You’ve just spent an hour on the treadmill, and the number on the screen tells you that you’ve burned 300 calories. Do you believe it? How did it get that number?
Your treadmill got that number the same way that the EPA gets gas mileage numbers: estimations and averages. Scientists had a lot of people run on a treadmill hooked up to a mask that calculated the amount of air they breathed, then used that to estimate the amount of calories were required to do the effort. Then they got an average over the sample and put that average into the treadmill, which spits out a number based on how much you weigh and how fast the drums were turning.
This number is pretty good … if you’re close to the average and do everything the way the people in the tests did. But did you?
Do you weigh what they weighed? Did you put your hands on the rails? Do you have the same ratio of fat to muscle? Did you work as hard per minute?
Your detergent should be as powerful as you are. Shop Sweat X now.
The number on that treadmill is probably wrong as it relates to you and not the testers (unless you are very close to the average and do everything the same as the testers did). But the more you deviate from the mean, the less likely the mean is an accurate way to predict your actual calorie usage. Let me show you what I mean with gas mileage.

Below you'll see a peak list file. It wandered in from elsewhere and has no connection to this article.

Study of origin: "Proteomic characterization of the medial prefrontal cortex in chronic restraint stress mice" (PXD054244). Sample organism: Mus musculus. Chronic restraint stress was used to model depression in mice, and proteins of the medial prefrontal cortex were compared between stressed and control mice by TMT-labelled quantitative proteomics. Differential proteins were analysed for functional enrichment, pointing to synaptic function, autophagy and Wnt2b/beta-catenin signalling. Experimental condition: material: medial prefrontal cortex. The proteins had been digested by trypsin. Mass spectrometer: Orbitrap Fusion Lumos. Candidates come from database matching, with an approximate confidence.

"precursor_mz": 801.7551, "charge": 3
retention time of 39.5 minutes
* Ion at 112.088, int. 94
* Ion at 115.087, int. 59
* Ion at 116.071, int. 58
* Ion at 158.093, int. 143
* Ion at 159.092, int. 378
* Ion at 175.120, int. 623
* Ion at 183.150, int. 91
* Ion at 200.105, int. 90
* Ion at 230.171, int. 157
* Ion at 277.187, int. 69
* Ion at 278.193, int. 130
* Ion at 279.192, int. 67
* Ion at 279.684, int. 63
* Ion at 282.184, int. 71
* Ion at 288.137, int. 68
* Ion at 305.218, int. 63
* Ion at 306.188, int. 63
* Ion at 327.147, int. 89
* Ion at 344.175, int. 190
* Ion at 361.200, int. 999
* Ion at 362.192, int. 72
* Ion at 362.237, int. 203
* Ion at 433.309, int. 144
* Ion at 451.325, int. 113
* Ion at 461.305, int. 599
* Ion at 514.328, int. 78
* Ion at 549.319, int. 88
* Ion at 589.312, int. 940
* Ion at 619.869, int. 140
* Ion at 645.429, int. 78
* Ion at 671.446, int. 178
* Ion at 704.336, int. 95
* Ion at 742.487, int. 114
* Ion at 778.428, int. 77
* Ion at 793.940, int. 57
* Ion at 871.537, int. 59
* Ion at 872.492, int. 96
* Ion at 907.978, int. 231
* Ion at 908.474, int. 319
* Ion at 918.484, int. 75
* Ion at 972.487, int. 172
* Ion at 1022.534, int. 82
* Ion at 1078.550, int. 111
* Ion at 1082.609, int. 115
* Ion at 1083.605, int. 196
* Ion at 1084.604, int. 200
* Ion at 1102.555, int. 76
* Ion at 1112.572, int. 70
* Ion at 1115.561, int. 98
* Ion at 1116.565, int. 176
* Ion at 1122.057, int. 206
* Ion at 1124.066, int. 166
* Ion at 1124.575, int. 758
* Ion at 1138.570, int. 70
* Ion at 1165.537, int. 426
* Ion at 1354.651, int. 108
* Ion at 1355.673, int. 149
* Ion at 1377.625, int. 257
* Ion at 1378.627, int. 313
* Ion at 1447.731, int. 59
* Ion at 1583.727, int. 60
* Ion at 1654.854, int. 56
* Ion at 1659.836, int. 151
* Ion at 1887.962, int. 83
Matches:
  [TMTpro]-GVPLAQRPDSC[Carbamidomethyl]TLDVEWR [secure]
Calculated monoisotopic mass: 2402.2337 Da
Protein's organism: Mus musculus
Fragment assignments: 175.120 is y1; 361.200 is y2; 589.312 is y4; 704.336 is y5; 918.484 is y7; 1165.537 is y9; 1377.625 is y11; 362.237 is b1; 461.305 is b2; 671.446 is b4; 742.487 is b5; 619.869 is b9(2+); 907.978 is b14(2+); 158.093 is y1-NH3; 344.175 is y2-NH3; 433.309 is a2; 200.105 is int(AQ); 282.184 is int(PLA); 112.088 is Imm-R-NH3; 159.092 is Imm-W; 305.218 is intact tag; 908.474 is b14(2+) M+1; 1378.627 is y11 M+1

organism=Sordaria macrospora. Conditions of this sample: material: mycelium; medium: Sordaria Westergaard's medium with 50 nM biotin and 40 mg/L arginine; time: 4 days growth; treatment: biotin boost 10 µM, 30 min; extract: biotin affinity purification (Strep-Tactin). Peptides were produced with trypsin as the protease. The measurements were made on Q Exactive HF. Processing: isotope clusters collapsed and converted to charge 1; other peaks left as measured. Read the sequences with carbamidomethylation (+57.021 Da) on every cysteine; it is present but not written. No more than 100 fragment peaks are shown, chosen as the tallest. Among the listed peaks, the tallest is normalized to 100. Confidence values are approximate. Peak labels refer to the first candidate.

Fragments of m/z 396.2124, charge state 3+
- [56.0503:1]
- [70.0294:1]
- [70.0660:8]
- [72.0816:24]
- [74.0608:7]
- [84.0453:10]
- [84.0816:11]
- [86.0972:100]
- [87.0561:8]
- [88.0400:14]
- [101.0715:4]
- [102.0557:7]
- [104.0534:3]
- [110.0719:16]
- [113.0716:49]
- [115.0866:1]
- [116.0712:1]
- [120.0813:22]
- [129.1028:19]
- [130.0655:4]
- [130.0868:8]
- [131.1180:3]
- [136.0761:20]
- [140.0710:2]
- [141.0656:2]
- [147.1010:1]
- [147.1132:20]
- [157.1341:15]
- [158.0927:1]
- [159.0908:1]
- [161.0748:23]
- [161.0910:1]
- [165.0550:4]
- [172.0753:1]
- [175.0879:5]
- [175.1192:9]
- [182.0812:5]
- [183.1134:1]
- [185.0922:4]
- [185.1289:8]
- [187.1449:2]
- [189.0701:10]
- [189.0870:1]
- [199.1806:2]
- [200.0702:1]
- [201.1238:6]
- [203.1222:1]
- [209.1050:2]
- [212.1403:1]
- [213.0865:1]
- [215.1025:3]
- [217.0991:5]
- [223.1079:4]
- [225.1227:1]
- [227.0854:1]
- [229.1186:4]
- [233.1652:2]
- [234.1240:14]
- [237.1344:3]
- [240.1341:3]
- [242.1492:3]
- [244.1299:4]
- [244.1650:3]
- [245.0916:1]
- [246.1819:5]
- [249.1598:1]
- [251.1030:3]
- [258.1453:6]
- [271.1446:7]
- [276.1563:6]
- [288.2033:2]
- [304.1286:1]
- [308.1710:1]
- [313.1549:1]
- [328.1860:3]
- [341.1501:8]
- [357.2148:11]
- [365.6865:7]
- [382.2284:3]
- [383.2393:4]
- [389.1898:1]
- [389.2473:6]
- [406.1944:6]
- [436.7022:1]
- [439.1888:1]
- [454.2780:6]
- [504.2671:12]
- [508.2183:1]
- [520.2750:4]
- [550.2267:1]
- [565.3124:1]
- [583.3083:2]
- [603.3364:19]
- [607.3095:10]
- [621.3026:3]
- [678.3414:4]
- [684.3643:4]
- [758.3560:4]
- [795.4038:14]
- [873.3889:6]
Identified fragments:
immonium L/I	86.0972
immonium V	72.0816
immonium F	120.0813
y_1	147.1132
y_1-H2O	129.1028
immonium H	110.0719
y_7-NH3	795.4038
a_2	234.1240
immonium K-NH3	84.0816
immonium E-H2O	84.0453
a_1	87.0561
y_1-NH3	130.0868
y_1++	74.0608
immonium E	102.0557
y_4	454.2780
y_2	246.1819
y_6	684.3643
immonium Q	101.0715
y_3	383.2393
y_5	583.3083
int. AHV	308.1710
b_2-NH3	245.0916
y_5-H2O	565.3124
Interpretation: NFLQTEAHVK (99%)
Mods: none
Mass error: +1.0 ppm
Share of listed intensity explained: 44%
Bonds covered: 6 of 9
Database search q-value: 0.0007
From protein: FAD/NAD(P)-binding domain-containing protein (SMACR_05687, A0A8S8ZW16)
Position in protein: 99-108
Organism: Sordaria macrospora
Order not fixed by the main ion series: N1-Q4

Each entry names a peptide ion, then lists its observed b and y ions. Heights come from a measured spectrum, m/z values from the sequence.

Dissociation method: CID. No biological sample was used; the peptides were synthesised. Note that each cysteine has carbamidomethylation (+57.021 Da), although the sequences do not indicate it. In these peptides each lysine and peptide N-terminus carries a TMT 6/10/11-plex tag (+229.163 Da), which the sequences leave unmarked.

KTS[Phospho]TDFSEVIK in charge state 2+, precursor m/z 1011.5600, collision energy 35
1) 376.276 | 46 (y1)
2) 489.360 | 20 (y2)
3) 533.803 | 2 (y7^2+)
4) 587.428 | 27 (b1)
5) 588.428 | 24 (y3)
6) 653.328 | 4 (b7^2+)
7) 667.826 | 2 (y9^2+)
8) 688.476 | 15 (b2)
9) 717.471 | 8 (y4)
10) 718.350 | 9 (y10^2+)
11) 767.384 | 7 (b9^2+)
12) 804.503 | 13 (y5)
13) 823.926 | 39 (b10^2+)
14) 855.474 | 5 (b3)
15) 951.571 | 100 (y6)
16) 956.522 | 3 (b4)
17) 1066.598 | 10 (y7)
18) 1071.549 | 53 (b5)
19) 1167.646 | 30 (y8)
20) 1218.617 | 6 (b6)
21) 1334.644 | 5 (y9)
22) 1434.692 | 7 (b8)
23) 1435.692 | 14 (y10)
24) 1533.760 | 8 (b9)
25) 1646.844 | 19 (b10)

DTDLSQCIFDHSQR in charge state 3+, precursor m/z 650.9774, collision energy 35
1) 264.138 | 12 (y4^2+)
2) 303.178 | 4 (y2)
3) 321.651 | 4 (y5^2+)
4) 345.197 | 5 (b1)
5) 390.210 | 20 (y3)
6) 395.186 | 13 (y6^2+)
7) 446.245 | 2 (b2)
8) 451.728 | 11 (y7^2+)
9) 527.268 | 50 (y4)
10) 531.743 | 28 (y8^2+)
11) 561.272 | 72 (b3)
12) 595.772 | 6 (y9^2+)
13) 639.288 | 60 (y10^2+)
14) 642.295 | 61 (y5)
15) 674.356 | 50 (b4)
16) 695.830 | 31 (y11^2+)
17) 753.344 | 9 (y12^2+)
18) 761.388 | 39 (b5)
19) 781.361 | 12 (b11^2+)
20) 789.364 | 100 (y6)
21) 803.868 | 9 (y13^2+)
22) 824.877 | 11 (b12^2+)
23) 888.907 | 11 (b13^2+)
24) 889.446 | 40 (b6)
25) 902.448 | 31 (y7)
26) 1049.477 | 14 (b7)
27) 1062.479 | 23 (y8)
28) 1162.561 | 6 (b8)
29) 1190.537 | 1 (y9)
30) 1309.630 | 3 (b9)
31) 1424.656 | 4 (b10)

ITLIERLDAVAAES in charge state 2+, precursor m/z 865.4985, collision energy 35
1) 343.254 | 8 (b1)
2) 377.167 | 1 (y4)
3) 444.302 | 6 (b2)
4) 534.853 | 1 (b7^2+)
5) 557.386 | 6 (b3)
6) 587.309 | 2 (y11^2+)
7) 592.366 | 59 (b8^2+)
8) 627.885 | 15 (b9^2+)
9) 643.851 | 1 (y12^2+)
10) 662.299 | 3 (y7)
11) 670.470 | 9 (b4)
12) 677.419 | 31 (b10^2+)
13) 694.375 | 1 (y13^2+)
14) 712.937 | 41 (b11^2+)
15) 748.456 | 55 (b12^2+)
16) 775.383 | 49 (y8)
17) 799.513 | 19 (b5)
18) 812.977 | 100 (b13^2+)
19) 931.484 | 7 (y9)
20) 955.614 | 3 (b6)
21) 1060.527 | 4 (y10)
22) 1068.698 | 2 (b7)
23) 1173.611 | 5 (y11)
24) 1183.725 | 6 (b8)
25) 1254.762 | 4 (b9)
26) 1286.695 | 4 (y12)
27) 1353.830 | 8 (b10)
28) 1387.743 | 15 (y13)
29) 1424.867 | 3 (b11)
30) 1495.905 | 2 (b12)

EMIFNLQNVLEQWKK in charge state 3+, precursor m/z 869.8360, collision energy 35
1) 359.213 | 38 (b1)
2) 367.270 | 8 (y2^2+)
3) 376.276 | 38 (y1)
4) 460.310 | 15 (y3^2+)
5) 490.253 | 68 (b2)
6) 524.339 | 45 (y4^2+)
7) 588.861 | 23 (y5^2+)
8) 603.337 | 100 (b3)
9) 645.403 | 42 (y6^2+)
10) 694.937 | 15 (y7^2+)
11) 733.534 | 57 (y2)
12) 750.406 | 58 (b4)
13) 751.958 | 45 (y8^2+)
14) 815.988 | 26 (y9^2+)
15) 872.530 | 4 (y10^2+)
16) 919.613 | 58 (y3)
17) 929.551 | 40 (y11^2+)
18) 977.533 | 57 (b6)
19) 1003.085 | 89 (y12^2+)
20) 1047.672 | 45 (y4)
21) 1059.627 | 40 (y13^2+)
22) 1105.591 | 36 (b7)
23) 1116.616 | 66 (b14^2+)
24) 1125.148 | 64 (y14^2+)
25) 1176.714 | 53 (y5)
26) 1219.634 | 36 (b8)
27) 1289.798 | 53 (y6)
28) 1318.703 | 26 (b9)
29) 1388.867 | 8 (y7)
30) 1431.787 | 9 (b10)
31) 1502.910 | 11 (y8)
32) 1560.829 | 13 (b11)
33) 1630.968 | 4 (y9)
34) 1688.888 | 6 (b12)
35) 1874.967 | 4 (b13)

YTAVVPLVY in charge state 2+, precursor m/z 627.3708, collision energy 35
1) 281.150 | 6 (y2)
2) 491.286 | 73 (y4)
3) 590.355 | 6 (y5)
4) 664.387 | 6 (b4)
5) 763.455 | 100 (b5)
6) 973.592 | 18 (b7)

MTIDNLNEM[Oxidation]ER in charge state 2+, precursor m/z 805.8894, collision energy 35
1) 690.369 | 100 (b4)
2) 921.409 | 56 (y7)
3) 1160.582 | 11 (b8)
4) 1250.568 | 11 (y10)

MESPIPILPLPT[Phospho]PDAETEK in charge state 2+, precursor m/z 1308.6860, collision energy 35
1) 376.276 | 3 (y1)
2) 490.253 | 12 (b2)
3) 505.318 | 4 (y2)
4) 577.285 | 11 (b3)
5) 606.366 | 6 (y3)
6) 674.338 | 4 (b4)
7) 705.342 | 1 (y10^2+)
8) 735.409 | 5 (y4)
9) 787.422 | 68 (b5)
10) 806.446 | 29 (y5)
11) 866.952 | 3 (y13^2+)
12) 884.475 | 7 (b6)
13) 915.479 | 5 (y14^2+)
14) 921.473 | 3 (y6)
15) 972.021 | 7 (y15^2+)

I own a car. Can you tell me how much gas it uses on my way to work? According to the EPA, the average fuel economy for a car in the United States is 24.6 MPG combined cycle, so would that be a pretty good guess? It would be a terrible way to guess! What kind of car I own, how I maintain it, what kind of driving I do on my commute and how much of a lead foot I have all matter if you want an accurate guess of how much gas I use during my commute. Even if I told you my car has four doors and weighs 3,500 pounds, it could be a Prius or a BMW M5. I’ve owned both and let me tell you, there’s a 4x difference in gas bills for the exact same commute.
And this is not just a math problem. According to a 2014 study by Fenzl, Bartsch and Koenigstorfer, the harder we think a workout was, the more we will eat afterward. For this study, the researchers told half the participants they were working out in a “fat-burning zone” and the other half in an “endurance zone,” even though the exercise was of the exact same intensity and duration. The participants were then offered water and pretzels. The participants who were told they were “working harder” ate more pretzels than those who did not.
The more we think we exercise, the more we eat. So don’t let the number on that treadmill fool you. “I exercised so I deserve this,” is one of the most dangerous thoughts you can have if you are trying to lose weight.
Written by Coach Stevo, the nutrition and behavior change consultant at San Francisco CrossFit. He is a Certified Strength and Conditioning Specialist, holds a BA in Philosophy from the University of Chicago and an MA in Sport Psychology from John F. Kennedy University. He teaches habit-based coaching to wellness professionals all over the world and he contributed to Intervention by Dan John in 2012.